Ten years is such a long period of time. Ten years ago, I was a bright-eyed child who had finally saved enough money to buy a videogame on his own. Not a gift from Mommy or Daddy or Santa. It was something to show all the bullies on the block on the mean, mean streets of Suburbia, New York and say “hey, bitches! Look what I bought with my own money! YEAH, SUCK IT, DEVON THOMPSON! GO GET YOUR MOMMY TO GET ONE OF THESE, COCKSUCKER!”, with the most voice cracks from one mouth you can imagine. On that fateful day, I walked right up to the cashier’s booth at the local KB Toys, slapped down that $50, and proudly proclaimed my intentions to buy GoldenEye 007 for the Nintendo 64.
The cashier told me I was too young to buy this game, and my mother suggested a game sitting elsewhere on the shelf—a much safer looking game with a bear with a bird in his backpack, carrying some elf…thing, and running from a gigantic, warty witch.
Begrudgingly, I followed my mother’s advice, and when I got home, my little 8-year-old eyes flung themselves into a world of googily eyes, musical notes, and freaky game over sequences that, for the first time, made my pants really tight. I had fallen in love with this game, and, after making the connection that its guys did Diddy Kong Racing, fell in love with a company that pumped out golden nugget after golden nugget from their cocky British asses all throughout my childhood.
Today, I’ve been accepted into my college of choice, my voice doesn’t crack anymore, KB Toys is closing down, you can buy Banjo-Kazooie for $15 without even leaving the house, and that game over sequence still gives me a gigantic wee-hee every time I see that Spice Girl parody strut out the magical contraption thingo.
You know how many years it took me to realize he was tapping on the screen?1
Banjo-Kazooie is a game that requires no introduction if you were as big of a Nintendo fanboy as I was in the late 90s. It’s a platformer that takes the innovations of Mario 64 and runs with them, creating an experience that gives what that masterpiece gave, and then some. Witty writing, fantastic graphics, a non-linear style of progression through the eight worlds, and the chance to unlock more moves and techniques through the game gave 64 owners much to grin about during the 1998 Christmas season. The question now is: Does the game hold its own today? And what’s different? Should you care? Is it better than Nuts & Bolts? Can I get the Ice Key? Is my mother going to touch me the same way she did when I played the game the first time?2
The entire game is kept intact for this re-release. You are essentially getting exactly what you got ten years ago, except with a few new additions. The game has been upgraded to HD, with a nice 16:7 widescreen mode, making the game as beautiful as ever. Although the polygons have been cleaned up, this still has the look and feel of a 64-bit title. It’s a bit uglier than most of what’s on XBLA, but it’s still ahead of most other games on the service.3
Controls have swapped almost perfectly from the N64 to the 360 controller. The right thumb stick now controls the camera, albeit haphazardly. The game still has camera issues that you’re going to have to work around; it’s hard to see exactly where you want to go sometimes. Crouching has moved to the left and right triggers, and pressing one after the other brings out the Talon Trot, in which the bird takes control of walking duties. Combat is still simple; there’s not a hard move to make in the bunch.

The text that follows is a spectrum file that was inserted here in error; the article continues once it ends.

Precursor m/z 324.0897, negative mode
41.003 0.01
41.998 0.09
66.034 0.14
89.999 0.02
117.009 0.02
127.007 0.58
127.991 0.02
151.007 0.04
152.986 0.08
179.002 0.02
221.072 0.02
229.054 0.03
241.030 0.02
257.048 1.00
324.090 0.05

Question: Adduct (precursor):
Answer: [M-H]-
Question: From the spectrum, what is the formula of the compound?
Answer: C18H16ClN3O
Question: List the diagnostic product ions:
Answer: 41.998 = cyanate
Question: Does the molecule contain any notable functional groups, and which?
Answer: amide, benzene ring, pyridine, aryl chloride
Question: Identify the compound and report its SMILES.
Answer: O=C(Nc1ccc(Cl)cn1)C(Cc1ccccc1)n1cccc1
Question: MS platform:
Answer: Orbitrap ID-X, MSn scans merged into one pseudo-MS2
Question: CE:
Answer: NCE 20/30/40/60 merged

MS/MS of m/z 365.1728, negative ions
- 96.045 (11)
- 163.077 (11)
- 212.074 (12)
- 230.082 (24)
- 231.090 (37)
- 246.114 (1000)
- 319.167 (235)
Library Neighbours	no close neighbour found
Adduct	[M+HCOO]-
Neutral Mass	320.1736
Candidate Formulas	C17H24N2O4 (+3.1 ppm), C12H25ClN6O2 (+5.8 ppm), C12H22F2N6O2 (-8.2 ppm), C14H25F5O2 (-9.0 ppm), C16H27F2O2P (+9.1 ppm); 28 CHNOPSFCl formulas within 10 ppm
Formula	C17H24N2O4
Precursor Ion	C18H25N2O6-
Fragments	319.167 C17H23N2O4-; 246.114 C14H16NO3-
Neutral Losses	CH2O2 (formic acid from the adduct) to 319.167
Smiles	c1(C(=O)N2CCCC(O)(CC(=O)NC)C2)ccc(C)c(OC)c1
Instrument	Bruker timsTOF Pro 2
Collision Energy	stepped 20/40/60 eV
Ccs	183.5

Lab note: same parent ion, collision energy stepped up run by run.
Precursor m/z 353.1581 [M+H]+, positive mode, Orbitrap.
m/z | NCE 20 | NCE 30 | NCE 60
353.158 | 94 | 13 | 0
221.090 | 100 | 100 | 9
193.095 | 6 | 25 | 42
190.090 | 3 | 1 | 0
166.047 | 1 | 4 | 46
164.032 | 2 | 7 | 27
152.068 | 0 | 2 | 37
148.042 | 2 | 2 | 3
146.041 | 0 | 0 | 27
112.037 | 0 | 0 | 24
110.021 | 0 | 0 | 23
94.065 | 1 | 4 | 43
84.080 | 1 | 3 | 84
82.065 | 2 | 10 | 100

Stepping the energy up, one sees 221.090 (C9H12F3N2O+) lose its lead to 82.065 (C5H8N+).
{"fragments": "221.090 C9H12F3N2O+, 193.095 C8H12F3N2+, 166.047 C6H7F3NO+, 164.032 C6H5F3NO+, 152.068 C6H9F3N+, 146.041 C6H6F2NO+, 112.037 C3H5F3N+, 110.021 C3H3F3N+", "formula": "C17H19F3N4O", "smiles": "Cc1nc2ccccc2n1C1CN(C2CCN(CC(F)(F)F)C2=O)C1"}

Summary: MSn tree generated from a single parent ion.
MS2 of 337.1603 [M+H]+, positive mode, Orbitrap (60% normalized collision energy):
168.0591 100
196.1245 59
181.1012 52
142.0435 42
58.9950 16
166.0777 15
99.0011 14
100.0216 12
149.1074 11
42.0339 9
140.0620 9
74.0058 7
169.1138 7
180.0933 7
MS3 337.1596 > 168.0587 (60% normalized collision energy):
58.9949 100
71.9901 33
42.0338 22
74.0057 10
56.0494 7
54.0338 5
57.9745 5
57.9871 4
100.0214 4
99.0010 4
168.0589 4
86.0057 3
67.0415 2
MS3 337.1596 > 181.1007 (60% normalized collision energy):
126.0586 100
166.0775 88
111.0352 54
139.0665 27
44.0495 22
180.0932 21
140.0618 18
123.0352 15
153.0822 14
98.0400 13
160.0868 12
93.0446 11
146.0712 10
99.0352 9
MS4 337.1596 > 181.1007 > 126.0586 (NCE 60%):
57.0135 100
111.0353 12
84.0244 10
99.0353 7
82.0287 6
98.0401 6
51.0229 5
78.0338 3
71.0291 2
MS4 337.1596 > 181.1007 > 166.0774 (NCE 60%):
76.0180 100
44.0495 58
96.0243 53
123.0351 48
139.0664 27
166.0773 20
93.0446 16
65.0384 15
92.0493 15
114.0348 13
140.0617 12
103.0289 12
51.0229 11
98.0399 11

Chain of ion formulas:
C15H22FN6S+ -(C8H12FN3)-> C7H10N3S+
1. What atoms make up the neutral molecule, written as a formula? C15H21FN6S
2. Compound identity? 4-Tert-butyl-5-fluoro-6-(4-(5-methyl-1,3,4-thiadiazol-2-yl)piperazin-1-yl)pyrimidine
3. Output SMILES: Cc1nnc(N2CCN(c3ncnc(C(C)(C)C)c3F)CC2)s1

On the topic of alterations to the game proper, the biggest change is the inclusion of the canceled Stop ‘n’ Swop feature, in which obtaining items in the original N64 game would have had an impact on the game’s sequel, Banjo-Tooie. The N64 title removed this feature, making the Stop ‘n’ Swop items into Easter Eggs obtainable by entering assorted codes, to no effect. The remake makes the six hidden eggs, as well as the Ice Key, obtainable in the game proper, allowing players to unlock new vehicle parts in Banjo-Kazooie: Nuts & Bolts. While it feels awesome to finally step into Wozza’s Cave and claim the Ice Key for yourself, it really sucks that all you’re getting out of it is a British Flag for use in a game that is, quite frankly, much worse than this one right here. All references to Nintendo are gone, too, leaving those opening titles a little barren without the N wandering across a cloud.
Going back and playing through Banjo-Kazooie again was an incredible sensation for me. As my generation has grown, we’ve heard stories from the generations before about the games of their childhoods. Now it’s time for my generation to look back at the masterpieces we grew up with, and maybe pass them off to a new generation of gamers, wasting their time on their Gears of War and Sonic Unleashed crapfests. If you missed this gem the first time, spend the $15 on it. It’s charming enough for the youngsters, and it has that familiar feeling and love from the golden age of 3D platformers. Some might say that the collectathon game is dead, but I believe it’s alive and well when someone can do it right, and without vehicles.
3. If I ever, ever, see that you have Rocketmen on your hard drive, and NOT Banjo, I will come to your house, and break every disc I can find. Even your dad’s Journey CDs.